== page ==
Deeper into the wilderness, we are warned not to put God to the test. The history story is about complaining (none of us do that!). Complaining that God’s actions were inadequate even after God faithfully provided for them with the provisions of manna, quail and and water. God’s response? He sent serpents among them. Only those who listened to the Word of God and turned (repented!) and looked upon the serpent on the pole lived. Any serpents living in your house, your community, our nation? I got to tell you, personally, I think Donald Trump is one! But he’s not alone and a lot of good people are getting bitten by the venom which spews forth from these serpents and they refuse to turn back and live. The Corinthians were also dissatisfied with God’s provision. They were disgruntled with God’s servant leaders, dissatisfied with the Lord’s Supper by participating in pagan feasts, and were divided over class distinctions. I remember the days of church fights over wine or grape juice; bread or wafers; kneeling or standing. And class distinctions? I think so when the top 50 people in the world control $1.46 trillion; as much as 3.6 billion of the poorest people hold. Stunning and an every growing divide in our nation and the world.
Such dissatisfaction leads to complaining, doesn’t it? We know it and Paul knew it. “ And do not complain as some of them did, and were destroyed by the destroyer. “ This story is about a revolt within the camp against Aaron and Moses’ leadership. Ironically, the revolt occurred within the tribe of Levi, those called to serve God’s tabernacle. When the men refused to come to the Tabernacle to hear God’s word to them, God separates them, their families and those who chose to side with them from the rest of the community. Then Moses said, “hereby you shall know that the Lord has sent me to do all these works, and that it has not been of my own accord. If these men die the common death of all men, then the Lord has not sent me. But if the Lord creates something new, and the ground opens its mouth, and swallows them up, with all that belongs to them, and they go down alive into Sheol, then you shall know that these men have despised the Lord. (Numbers 16). So, what do you think happened? The ground under them opened and swallowed them up!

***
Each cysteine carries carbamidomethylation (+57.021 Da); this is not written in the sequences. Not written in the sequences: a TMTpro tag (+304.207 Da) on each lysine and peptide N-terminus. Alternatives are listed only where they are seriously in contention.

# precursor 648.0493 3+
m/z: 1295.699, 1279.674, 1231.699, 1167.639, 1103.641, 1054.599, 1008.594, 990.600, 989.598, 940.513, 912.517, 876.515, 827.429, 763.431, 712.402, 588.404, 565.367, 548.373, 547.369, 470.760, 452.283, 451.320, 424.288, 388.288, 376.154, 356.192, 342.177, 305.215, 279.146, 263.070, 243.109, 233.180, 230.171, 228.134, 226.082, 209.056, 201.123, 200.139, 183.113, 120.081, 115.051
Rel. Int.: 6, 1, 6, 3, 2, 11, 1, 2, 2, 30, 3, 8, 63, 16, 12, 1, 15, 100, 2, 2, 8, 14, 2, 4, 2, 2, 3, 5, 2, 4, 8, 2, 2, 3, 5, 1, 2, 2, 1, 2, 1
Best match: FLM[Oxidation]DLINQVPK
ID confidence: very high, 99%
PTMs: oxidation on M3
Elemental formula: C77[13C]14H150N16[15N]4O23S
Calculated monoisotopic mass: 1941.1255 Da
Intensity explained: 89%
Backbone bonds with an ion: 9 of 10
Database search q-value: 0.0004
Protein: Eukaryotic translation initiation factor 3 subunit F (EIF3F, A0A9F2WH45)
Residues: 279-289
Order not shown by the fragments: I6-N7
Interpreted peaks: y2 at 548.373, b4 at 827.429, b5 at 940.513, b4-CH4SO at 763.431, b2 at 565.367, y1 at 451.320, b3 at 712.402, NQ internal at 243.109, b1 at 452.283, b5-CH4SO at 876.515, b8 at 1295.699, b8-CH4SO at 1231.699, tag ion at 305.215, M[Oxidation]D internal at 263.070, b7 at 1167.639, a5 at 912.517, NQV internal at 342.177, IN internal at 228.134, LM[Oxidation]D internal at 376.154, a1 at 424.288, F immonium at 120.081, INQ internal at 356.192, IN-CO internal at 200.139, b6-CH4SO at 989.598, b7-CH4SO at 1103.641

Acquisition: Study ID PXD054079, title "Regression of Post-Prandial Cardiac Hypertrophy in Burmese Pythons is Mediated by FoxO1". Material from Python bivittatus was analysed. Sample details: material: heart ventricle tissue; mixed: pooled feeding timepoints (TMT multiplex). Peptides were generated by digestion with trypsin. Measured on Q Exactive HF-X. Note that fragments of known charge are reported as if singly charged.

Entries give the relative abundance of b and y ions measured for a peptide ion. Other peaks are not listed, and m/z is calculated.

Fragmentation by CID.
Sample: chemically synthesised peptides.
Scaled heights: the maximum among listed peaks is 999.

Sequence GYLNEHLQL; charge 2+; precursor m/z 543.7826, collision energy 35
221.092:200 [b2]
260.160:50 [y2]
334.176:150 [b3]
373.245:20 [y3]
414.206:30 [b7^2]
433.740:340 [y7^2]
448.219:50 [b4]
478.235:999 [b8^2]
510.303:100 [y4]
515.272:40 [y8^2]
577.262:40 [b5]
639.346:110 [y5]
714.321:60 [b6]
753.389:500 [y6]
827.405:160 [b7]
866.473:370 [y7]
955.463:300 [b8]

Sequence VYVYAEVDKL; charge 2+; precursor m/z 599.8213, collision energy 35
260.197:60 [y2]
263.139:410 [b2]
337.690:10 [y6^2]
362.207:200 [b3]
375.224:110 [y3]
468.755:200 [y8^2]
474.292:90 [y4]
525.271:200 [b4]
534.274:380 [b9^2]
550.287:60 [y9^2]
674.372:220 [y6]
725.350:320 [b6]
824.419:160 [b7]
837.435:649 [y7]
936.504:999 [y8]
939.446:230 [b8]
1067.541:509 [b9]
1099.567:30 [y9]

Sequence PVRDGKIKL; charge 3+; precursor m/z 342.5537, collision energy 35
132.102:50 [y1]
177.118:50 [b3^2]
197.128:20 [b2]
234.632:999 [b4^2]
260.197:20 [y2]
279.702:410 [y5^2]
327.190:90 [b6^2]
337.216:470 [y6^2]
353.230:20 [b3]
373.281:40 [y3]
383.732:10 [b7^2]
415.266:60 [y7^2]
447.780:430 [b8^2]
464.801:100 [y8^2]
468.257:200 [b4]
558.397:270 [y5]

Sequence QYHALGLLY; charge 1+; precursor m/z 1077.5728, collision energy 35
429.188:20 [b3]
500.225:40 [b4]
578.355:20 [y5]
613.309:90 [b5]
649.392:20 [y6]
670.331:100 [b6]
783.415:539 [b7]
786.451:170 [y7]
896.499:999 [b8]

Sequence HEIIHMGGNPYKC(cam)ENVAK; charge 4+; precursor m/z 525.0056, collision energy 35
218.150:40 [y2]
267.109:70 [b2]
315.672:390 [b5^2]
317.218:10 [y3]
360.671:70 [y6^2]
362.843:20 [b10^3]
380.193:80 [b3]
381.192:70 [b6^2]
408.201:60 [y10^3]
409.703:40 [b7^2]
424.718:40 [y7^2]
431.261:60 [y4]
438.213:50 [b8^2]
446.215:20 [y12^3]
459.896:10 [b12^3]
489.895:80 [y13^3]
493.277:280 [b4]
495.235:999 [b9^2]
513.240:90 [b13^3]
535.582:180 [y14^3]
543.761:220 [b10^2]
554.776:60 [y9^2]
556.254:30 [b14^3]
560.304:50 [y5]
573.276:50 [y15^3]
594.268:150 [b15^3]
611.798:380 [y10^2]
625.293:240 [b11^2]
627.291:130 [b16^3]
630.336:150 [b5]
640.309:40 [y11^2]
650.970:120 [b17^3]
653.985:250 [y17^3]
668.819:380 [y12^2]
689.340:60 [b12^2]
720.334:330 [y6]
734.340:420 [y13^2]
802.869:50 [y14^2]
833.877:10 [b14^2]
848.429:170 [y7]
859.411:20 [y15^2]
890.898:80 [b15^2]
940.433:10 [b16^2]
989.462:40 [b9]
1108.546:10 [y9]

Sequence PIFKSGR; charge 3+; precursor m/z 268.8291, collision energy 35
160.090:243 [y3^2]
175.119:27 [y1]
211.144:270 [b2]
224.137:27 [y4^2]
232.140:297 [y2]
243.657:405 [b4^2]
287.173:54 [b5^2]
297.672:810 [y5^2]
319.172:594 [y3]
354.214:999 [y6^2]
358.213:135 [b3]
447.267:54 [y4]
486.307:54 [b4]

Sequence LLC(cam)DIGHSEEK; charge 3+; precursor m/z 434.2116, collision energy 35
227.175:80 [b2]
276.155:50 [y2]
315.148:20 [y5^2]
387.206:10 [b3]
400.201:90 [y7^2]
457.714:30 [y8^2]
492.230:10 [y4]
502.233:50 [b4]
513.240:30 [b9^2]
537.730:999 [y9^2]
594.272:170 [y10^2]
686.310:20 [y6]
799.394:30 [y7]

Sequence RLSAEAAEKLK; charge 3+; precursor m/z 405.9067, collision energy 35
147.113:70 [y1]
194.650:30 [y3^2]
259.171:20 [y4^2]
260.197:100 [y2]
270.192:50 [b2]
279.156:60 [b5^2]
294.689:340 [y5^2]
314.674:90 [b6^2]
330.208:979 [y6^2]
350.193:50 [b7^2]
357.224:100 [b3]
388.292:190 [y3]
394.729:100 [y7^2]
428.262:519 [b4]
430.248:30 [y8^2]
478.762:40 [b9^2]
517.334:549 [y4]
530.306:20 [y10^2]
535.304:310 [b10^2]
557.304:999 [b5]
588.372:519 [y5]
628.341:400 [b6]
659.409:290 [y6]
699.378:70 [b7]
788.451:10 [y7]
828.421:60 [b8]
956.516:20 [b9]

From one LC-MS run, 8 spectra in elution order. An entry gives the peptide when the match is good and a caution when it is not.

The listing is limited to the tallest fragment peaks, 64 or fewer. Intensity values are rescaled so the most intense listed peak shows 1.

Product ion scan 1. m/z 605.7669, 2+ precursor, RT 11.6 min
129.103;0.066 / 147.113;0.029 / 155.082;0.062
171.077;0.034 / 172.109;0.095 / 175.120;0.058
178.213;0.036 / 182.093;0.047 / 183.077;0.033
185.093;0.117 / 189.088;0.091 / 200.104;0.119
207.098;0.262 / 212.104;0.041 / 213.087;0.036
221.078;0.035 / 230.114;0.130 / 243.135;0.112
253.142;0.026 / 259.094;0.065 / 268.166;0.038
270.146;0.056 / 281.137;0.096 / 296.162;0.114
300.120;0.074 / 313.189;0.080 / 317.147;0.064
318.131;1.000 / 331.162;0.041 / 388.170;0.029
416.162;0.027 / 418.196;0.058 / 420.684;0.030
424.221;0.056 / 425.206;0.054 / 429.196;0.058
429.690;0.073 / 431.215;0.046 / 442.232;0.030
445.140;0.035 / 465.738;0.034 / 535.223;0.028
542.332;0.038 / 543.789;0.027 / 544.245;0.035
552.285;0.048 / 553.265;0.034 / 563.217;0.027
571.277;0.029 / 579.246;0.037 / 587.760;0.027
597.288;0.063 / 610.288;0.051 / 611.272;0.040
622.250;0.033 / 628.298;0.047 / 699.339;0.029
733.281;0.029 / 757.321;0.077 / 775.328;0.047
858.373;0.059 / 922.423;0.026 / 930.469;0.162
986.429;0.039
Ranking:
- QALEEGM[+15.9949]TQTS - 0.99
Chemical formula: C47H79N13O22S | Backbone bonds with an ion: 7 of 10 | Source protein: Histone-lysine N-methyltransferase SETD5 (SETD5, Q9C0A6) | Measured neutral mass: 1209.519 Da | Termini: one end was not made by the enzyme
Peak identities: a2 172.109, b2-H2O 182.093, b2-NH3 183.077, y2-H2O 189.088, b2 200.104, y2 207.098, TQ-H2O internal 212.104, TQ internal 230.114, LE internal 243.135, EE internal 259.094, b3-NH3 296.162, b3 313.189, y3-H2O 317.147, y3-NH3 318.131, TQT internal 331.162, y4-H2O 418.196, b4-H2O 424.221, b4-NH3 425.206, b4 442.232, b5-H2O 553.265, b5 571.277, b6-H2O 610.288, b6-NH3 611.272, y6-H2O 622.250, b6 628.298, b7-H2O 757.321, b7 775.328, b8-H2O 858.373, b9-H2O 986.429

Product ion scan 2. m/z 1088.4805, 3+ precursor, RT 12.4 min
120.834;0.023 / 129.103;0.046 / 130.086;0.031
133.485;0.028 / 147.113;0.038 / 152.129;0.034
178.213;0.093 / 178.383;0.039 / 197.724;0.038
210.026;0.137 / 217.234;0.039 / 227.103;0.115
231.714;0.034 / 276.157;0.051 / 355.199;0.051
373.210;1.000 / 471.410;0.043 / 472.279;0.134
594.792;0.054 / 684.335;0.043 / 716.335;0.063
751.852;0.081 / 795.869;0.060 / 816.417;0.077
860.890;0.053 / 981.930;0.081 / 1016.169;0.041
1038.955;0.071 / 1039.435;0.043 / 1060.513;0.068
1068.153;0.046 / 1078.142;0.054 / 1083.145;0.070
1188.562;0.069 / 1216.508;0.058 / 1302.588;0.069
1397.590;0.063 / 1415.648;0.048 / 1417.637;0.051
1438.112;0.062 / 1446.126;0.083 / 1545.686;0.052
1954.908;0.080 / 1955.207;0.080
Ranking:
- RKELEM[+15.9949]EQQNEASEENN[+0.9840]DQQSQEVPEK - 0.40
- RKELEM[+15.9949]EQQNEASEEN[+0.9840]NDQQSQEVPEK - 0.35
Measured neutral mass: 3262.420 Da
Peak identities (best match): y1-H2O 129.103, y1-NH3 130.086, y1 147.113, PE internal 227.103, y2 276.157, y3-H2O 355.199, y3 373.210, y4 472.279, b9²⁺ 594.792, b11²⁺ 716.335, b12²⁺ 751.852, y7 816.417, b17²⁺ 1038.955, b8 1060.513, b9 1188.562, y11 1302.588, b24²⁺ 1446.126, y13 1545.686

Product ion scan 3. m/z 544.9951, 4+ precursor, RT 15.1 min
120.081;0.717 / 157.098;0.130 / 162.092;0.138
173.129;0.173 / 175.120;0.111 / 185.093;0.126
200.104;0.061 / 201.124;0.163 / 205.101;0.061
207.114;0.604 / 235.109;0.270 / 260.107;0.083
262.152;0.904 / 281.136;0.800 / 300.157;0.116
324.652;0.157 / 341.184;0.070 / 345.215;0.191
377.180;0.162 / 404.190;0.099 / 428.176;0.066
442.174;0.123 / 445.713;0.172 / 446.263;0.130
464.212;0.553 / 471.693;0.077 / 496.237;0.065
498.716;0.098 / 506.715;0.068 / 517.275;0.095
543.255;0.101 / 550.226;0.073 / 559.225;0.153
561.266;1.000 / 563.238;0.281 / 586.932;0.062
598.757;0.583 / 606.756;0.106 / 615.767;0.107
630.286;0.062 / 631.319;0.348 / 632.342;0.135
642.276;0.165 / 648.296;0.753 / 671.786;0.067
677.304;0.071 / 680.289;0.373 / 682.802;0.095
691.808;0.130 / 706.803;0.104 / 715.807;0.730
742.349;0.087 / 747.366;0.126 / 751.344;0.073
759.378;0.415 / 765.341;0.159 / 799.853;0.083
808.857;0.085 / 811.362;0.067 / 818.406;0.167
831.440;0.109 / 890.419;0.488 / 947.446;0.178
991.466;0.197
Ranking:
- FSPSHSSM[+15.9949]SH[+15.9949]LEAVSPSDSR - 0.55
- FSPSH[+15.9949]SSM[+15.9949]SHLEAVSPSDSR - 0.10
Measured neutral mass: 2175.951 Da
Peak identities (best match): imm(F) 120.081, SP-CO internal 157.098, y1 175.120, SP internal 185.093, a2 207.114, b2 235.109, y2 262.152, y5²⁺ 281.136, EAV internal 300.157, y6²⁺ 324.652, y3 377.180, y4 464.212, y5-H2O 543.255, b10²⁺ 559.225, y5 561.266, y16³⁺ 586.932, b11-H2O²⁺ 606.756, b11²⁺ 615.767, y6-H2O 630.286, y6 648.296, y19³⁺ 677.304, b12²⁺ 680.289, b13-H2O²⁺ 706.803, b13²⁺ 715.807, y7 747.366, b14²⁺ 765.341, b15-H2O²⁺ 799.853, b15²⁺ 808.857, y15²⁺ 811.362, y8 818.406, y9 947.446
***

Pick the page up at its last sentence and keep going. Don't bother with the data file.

Complaining against God and God’s called out leaders is rampant in the church at large (BTW some of it is justifiable). Complaining in general is also epidemic. It’s always someone else’s fault; someone else’s problem; the government doesn’t do it right; the church doesn’t do it right; it’s the schools fault; it’s the parents fault; it’s the fault of those darned electronic devices; it’s the muslim’s fault, or the Mexicans or whoever is at fault today. It’s so much easier to complain then to get involved and change things. It’s so much easier to blame others than to take a good hard look in the mirror.
Paul moves us through this history lesson to instruct us, we who are called to finish the race and win the prize…to instruct us so that we don’t become arrogant in thinking we are so good, so holy, so close to God that we cannot possibly be overcome by sin, greed, immorality, complaining…
Paul begins his final thoughts, “Therefore let him who thinks he stands take heed that he does not fall”. Those who have great beginnings may still fall and ruin the latter days of their lives. The child of God who thinks he/she has arrived is being set up the deceiver to be knocked down.
Fortunately, Paul ends with these words, “no temptation has overtake you but such is common to all people; and God is Faithful….hear that again and GOD IS FAITHFUL, God will not allow you to be tempted beyond what you are able, but with the temptation will provide the way of escape also, so that you will be able to endure it.
Temptation comes to everyone….no one is excluded. But in this verse, Paul promises that God is faithful and will not allow any of us to be tempted beyond what we are able to bear; God is in the midst of temptation, providing roadsigns and people and God’s Word which point to ways to escape each temptation. Overcoming temptation is not a matter of simply sitting down on a sofa with a box of chocolates and telling God to make the way of escape from whatever sin is tempting us. We are responsible to do our part as well. Paul wants us to be victorious. GOD wants us to be victorious. God wants us to persevere; to run even when it is difficult and painful; to walk when we cannot run; and to trust that God is carrying us when we cannot walk.
Today as we put on Christ, we are putting on a mind that remembers the lessons taught and learned from our ancestors so we don’t have to repeat their mistakes. They didn’t fall away because they were more evil than we are. They didn’t fall away because God was stingy with his grace. They fell away because they were convinced they never would. They treated God as if he’d always stay waiting for them no matter how much they sinned, no matter how far they wandered, no matter how long they stayed away.
And so today as we put on Christ, we put on a good pair of running shoes, designed just for our feet, so that we are able to run the race of faith to the end, finishing well in obedience to God. Remember, it doesn’t matter how you begin, it only matter how you end. And “it ain’t over til it’s over my friends. AMEN